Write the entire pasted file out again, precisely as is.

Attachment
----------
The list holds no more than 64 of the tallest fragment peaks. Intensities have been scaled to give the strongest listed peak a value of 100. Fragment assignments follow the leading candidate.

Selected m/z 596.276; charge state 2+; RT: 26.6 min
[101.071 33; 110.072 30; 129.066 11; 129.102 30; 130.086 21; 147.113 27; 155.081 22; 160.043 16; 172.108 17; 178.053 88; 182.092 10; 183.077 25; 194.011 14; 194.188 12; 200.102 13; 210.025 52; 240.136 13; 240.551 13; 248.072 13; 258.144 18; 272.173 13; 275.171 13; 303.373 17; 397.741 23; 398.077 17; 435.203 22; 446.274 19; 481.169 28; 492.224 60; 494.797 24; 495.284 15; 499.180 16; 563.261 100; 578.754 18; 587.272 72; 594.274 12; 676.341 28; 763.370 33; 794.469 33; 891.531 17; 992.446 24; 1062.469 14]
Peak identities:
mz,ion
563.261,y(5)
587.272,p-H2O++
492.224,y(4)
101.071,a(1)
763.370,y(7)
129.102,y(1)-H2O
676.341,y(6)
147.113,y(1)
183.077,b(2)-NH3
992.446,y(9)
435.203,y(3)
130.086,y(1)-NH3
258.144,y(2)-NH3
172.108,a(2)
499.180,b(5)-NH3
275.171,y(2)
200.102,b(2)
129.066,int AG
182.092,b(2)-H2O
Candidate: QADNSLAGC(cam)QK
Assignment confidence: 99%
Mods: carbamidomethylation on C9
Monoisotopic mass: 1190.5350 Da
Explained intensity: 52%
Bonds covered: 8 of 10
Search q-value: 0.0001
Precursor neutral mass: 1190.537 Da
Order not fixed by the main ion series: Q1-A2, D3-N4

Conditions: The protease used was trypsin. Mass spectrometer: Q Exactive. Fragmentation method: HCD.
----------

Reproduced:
The list holds no more than 64 of the tallest fragment peaks. Intensities have been scaled to give the strongest listed peak a value of 100. Fragment assignments follow the leading candidate.

Selected m/z 596.276; charge state 2+; RT: 26.6 min
[101.071 33; 110.072 30; 129.066 11; 129.102 30; 130.086 21; 147.113 27; 155.081 22; 160.043 16; 172.108 17; 178.053 88; 182.092 10; 183.077 25; 194.011 14; 194.188 12; 200.102 13; 210.025 52; 240.136 13; 240.551 13; 248.072 13; 258.144 18; 272.173 13; 275.171 13; 303.373 17; 397.741 23; 398.077 17; 435.203 22; 446.274 19; 481.169 28; 492.224 60; 494.797 24; 495.284 15; 499.180 16; 563.261 100; 578.754 18; 587.272 72; 594.274 12; 676.341 28; 763.370 33; 794.469 33; 891.531 17; 992.446 24; 1062.469 14]
Peak identities:
mz,ion
563.261,y(5)
587.272,p-H2O++
492.224,y(4)
101.071,a(1)
763.370,y(7)
129.102,y(1)-H2O
676.341,y(6)
147.113,y(1)
183.077,b(2)-NH3
992.446,y(9)
435.203,y(3)
130.086,y(1)-NH3
258.144,y(2)-NH3
172.108,a(2)
499.180,b(5)-NH3
275.171,y(2)
200.102,b(2)
129.066,int AG
182.092,b(2)-H2O
Candidate: QADNSLAGC(cam)QK
Assignment confidence: 99%
Mods: carbamidomethylation on C9
Monoisotopic mass: 1190.5350 Da
Explained intensity: 52%
Bonds covered: 8 of 10
Search q-value: 0.0001
Precursor neutral mass: 1190.537 Da
Order not fixed by the main ion series: Q1-A2, D3-N4

Conditions: The protease used was trypsin. Mass spectrometer: Q Exactive. Fragmentation method: HCD.